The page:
There is a small alien head on the lid that lights up when powered on, so that’s a nice touch.
Compared to the design of the much older Aurora m9700, it's clear the direction Alienware has taken with the Area-51 m15x which is more subtle and has less of that "extreme gamer" feel.
Actually there are two available lid designs for the user to choose from. Our sample featured the Ripley design, while the Skullcap design is more like what we saw with the Aurora m9700.
Unlike many other notebooks that use a glossy surface, the Area-51 m15x doesn't appear to be a finger mark magnet. The notebook weighs in at just seven pounds and measures 14.55” long, 10.73” wide and 1.30” tall, making it quite compact for a powerful mobile gaming solution.
The lid does not use a latch to keep the laptop locked down, rather the hinges that it is fitted to are very stiff, ensuring that it stays closed. While there is no real problem with this type of design, when opening the lid it was necessary to hold onto the laptop for extra leverage. We also noticed that when opening the lid the Area-51 m15x does tend to make quite a lot of creaking and groaning noises.
At the front of the Area-51 m15x there are no ports or connectors, which is not entirely uncommon for a notebook computer. Now, what had us really puzzled was that when moving around to the rear there were again no ports or connectors! All that we found was the battery and two air-vents on either side of it.
Obviously we had to find something on the sides. Moving to the right we found a 7-in-1 card reader and an Express Card port. Further down there is a single HDMI port, which also supports DVI via an optional dongle, along with a single USB 2.0 and Firewire B port.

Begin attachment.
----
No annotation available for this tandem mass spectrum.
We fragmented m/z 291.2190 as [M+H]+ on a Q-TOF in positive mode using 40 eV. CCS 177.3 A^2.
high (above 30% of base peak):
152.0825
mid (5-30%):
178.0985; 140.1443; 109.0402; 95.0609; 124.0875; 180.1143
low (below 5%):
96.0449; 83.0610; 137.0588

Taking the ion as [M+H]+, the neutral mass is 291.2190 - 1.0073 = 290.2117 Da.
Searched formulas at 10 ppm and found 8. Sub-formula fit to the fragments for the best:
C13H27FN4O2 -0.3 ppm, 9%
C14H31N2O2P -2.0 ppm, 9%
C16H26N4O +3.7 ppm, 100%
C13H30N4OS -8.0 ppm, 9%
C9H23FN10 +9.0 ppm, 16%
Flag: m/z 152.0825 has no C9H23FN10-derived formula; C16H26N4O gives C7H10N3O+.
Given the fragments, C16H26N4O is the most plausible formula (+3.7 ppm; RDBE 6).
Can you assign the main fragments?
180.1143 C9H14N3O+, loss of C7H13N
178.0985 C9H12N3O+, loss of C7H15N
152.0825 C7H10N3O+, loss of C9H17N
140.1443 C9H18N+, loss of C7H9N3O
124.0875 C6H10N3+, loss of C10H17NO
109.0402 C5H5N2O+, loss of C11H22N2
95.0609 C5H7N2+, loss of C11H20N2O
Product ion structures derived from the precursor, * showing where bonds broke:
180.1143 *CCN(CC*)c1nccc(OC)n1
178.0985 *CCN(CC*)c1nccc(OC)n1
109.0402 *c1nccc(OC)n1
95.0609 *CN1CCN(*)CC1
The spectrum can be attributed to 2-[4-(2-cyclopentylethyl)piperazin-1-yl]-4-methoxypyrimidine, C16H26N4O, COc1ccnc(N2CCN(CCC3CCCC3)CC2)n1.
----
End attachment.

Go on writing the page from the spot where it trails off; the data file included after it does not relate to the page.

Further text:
Turning the Area-51 m15x around to the left hand side we have a few more ports along with what Alienware calls the smart bay. The smart bay can be used to mount a number of external devices which include a second battery, an additional hard drive, or an optical drive. There are also two audio ports (headphones and microphones), along with two more USB 2.0 ports, a single Gigabit LAN port, and the power connector.
Flipping the Area-51 m15x over exposes the underbelly where a number of air vents can be found. This notebook also features four large rubber feet that keep it mounted high off the desk to allow sufficient air-flow to pass under it. There is also a cool little plaque that states who the notebook was built for, which is a nice touch, particularly when spending in excess of $1500.
The Area-51 m15x comes configured with either a 15.4" WideUXGA (1920x1200) or 15.4-inch Widescreen 15.4" WXGA+ (1440x900) LCD supporting Clearview technology. Our sample featured the 1920x1200 screen and this kind of resolution on a 15.4” screen makes using Windows difficult without increasing the text size. However, given this is strictly a gaming notebook, the 1920x1200 resolution will work nicely, particularly when powered by a GeForce 8800M GTX graphics card.
This notebook features Alienware's “AlienFX System Lighting”, part of this is the illuminated keyboard. The AlienFX System Lighting supports several colors, with blue being the default. The configurable lighting zones include the alien head logo on the lid, the Alienware name below the LCD screen, the keyboard, touchpad, QuickTouch controls, and the power button.
The keyboard has been nicely set up, we found the keys to be slightly larger than standard as this is a full size keyboard, which made the Area-51 m15x painless to use. The touchpad also looks good, and while it works like any other, we have no complaints about its use either. The screen seemed to be well protected when the lid was closed and avoided being marked by the keyboard, for example.
Above the keyboard users will find the power button which is of course a small alien head, the QuickTouch controls for Bluetooth, Wireless, Command Center and Stealth Mode Battery Control. There is also the QuickTouch Volume Control along with a number of indication lights. A 2.0MP web camera has been positioned just above the LCD which blends in nicely.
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